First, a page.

Q. Why does the poet experience conflicting emotions for the snake?

A. The poet liked the snake a lot. He was full of appreciation for the creature. His heart was full of admiration for the majestic creature but his education had taught him that the snakes in Sicily were poisonous and they should be killed immediately when seen.

Q. What did the voice of education teach the poet?

A. The voices of education taught the poet to kill the snake, for golden brown snakes in Sicily were considered to be poisonous. The poet in an unmindful way did what the voices of education had told him to do. His rational mind and social belief ultimately overpowered his conscience.

Q. In the poem, ‘Snake’, why does the poet think of the albatross?

A. The poet in the poem ‘Snake’ threw a log of wood at the snake without any reason. He then repented his action and wished that he could see that ‘Lord’ of the earth once again. Similarly, in ‘The Rime of the Ancient Mariner’ the Mariner killed the albatross without any fault of its. the Mariner also repented his evil doings.

Q. Why did the poet have to wait near the water trough?

A. The snake was the first comer and the poet was the second one. So the poet thought that the snake had the first right to quench his thirst. Being the second comer, he was supposed to wait. Moreover, the poet was the host and the snake was the guest. So the poet thought that he must wait until his guest had quenched his thirst.

Q. Why did the poet feel that he had done a petty act?

A. The poet felt of two contrasting thoughts. Ultimately, the voice of his accursed human education prevailed and he threw a clumsy log on the snake without any provocation. So he had to repent for his action. Being a creature of God the snake had every right on the water which is a natural resource. The poet felt that his rational thought i.e., the voice of his education prevailed over his human instinct and made him do a pretty act of making an attempt to harm the innocent creature.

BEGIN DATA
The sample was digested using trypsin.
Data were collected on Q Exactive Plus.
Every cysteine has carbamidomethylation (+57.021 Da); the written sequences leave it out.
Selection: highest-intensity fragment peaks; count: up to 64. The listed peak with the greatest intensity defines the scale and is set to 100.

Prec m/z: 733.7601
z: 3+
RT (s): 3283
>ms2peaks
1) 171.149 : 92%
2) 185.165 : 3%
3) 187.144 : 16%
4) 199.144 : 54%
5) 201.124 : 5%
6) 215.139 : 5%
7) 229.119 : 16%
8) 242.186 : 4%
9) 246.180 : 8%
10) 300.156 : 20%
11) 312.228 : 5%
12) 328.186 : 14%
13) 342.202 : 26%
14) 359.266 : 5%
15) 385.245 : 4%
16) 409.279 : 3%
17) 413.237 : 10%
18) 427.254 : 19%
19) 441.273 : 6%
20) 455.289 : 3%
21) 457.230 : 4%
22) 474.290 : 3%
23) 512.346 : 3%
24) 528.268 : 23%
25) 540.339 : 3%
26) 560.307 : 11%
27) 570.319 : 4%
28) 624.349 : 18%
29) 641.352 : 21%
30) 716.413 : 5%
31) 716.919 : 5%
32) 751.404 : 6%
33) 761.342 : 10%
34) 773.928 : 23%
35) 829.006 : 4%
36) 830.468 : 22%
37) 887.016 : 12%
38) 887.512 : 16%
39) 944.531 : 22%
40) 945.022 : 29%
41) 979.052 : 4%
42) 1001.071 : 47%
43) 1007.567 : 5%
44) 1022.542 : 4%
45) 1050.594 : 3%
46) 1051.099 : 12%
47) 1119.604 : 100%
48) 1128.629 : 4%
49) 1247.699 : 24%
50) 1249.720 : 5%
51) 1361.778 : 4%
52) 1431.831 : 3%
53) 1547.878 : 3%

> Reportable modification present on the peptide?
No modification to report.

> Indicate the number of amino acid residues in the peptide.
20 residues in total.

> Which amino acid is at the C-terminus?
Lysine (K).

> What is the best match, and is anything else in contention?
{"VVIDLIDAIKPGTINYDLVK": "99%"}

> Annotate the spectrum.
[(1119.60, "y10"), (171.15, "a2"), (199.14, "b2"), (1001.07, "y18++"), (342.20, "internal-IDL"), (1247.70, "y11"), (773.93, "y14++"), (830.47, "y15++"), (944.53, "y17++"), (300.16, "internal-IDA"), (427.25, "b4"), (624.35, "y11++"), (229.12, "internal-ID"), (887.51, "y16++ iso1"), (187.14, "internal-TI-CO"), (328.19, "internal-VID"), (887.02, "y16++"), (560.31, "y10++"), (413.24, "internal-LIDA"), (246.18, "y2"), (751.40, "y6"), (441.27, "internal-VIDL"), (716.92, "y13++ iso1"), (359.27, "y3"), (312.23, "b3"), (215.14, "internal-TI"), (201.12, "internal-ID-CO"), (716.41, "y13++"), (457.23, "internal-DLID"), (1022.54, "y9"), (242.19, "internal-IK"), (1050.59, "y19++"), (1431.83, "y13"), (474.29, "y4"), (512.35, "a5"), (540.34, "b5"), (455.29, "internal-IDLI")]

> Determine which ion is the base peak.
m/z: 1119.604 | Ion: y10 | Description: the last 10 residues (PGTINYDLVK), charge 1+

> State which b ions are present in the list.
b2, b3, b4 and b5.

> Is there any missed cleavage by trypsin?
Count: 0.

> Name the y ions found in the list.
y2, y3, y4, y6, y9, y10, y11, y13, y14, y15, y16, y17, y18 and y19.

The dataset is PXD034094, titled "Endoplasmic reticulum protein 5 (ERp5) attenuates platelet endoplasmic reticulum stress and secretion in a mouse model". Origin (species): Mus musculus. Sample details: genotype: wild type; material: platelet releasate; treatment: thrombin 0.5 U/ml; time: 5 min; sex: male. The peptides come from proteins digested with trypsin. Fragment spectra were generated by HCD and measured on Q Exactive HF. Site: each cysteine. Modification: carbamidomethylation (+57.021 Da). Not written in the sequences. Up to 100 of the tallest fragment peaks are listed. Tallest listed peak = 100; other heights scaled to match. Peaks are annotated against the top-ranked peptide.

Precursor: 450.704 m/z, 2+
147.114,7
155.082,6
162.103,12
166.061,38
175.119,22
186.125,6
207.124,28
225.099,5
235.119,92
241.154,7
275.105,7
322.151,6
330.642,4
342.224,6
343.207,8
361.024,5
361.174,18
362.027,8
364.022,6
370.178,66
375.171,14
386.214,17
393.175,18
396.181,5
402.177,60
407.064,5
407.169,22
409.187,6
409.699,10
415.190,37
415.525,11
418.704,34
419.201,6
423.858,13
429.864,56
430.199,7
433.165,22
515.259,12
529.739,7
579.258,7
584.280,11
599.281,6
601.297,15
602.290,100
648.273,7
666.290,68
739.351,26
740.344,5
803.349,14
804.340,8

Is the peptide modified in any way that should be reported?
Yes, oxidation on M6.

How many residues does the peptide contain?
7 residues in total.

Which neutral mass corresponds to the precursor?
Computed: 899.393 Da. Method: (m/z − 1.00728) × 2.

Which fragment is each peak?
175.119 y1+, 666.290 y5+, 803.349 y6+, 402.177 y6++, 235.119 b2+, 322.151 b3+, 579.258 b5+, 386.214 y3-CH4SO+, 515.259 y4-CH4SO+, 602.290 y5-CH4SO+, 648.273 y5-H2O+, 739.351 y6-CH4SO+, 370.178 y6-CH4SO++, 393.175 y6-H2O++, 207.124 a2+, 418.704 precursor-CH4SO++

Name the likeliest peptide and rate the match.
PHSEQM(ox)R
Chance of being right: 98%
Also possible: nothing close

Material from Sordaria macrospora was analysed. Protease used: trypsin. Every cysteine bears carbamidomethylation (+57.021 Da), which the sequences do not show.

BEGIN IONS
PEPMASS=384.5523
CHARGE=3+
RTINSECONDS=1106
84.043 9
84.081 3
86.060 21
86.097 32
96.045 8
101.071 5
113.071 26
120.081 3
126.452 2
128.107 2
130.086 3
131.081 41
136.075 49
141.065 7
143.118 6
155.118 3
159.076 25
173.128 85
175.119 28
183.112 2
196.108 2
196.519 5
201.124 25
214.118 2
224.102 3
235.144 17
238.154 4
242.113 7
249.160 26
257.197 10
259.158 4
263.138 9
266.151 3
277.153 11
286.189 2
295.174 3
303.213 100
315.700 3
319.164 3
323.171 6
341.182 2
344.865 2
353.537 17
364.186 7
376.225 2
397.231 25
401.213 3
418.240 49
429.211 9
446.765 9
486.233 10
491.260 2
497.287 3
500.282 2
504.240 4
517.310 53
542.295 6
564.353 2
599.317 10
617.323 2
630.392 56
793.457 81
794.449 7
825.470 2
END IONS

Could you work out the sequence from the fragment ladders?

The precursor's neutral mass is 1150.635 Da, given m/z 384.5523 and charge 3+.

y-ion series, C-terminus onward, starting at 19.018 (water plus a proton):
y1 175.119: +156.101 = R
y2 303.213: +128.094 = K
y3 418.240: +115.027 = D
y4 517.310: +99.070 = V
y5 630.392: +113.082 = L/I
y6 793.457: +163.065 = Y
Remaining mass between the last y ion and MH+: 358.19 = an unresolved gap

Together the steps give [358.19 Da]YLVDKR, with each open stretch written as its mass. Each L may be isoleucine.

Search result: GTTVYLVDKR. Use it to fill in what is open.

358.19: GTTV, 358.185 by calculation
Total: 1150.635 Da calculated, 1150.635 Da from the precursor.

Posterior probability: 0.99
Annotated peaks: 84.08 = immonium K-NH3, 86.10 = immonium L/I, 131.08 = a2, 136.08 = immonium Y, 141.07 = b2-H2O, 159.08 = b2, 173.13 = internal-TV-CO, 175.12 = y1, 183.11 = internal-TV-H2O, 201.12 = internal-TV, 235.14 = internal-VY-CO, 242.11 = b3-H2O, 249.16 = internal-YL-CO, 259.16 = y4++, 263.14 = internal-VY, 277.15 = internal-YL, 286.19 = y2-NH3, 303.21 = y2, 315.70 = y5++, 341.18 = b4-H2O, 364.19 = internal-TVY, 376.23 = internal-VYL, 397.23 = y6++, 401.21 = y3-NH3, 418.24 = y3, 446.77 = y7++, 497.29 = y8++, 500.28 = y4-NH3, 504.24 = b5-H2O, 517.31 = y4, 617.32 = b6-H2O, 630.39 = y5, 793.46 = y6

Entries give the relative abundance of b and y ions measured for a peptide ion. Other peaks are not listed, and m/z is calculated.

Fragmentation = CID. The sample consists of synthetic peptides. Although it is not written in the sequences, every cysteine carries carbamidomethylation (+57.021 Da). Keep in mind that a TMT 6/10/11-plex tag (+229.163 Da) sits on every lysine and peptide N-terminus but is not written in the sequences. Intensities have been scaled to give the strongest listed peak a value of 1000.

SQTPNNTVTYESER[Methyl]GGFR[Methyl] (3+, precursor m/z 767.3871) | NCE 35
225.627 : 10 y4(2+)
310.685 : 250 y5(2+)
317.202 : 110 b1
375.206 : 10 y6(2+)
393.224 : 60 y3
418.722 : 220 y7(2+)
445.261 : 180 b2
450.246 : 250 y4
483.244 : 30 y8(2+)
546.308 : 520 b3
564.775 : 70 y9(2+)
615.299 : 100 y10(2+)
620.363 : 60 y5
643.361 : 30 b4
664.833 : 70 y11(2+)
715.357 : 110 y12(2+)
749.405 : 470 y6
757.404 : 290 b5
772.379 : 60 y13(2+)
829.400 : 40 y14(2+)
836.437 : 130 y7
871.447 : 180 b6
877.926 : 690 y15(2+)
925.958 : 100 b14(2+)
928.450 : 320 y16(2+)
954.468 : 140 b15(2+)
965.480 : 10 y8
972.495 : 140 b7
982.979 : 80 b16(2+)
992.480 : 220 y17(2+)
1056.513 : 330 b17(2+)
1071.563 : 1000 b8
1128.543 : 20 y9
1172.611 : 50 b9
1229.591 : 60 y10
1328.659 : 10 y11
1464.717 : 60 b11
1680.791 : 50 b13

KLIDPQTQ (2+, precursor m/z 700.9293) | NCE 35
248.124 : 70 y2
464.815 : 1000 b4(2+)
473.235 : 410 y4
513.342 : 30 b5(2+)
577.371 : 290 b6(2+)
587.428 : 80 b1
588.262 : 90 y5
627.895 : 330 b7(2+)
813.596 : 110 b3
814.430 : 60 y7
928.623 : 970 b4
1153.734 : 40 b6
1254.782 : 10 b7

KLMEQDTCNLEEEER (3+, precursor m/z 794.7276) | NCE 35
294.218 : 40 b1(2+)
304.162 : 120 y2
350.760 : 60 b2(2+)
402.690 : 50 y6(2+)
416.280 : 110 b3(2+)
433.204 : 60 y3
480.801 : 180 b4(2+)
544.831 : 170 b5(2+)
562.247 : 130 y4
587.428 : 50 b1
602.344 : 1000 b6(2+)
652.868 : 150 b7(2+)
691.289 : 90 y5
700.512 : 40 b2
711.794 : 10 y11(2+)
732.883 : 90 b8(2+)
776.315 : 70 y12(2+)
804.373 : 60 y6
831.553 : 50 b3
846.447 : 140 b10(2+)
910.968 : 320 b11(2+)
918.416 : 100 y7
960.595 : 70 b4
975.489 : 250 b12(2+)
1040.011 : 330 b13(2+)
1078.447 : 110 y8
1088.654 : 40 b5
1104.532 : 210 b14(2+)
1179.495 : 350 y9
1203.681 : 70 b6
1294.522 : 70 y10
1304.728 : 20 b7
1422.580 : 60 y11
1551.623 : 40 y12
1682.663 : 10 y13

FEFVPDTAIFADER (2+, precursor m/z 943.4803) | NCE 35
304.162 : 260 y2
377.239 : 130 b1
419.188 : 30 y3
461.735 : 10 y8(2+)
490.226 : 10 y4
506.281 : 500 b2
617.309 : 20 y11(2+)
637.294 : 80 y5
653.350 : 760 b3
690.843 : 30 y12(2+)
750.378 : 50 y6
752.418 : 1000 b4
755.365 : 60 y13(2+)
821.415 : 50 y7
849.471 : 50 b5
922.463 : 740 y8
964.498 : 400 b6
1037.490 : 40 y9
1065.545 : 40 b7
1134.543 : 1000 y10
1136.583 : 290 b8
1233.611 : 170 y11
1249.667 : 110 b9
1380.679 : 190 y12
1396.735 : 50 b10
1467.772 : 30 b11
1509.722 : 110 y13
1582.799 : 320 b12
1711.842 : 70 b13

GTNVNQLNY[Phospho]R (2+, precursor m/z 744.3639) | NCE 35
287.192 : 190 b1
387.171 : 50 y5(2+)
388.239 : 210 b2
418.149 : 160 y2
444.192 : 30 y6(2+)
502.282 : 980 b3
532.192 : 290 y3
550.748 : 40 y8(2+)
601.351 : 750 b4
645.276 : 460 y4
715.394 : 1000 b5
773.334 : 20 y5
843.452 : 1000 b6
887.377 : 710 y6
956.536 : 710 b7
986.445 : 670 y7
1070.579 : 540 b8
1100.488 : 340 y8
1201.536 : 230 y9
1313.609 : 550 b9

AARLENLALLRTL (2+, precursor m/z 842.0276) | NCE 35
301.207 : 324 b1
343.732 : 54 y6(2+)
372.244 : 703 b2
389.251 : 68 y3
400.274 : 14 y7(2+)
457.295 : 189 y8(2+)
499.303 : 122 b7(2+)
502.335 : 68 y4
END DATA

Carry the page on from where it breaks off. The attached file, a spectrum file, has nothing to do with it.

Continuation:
Q. What were the poet’s thoughts after the snake had gone?

A. The poet confessed that he had committed a heinous crime. He attempted to harm a creature of God without any unfriendly behavior. As the snake was his guest, he must have set an example of hospitality. He was repenting for what he had done. He compared himself to the Ancient Mariner who had killed an albatross without unfriendly behavior. He also said that the snake was one of the lords of life. He was like a king in exile due to be crowned again. Actually, the poet wanted to amend his pettiness.

Q. why did the narrator in the poem,’Snake’ considered himself a coward?

A. the poet was sure that the snake was venomous. His voice of human education was instigating him to kill the snake for saving the life of a human being. But his human instinct was not allowing him to do so. His selfish human motive misinterpreted his human instinct and told him that he was hesitant to kill the snake as he was afraid of him. Hence, he was a coward.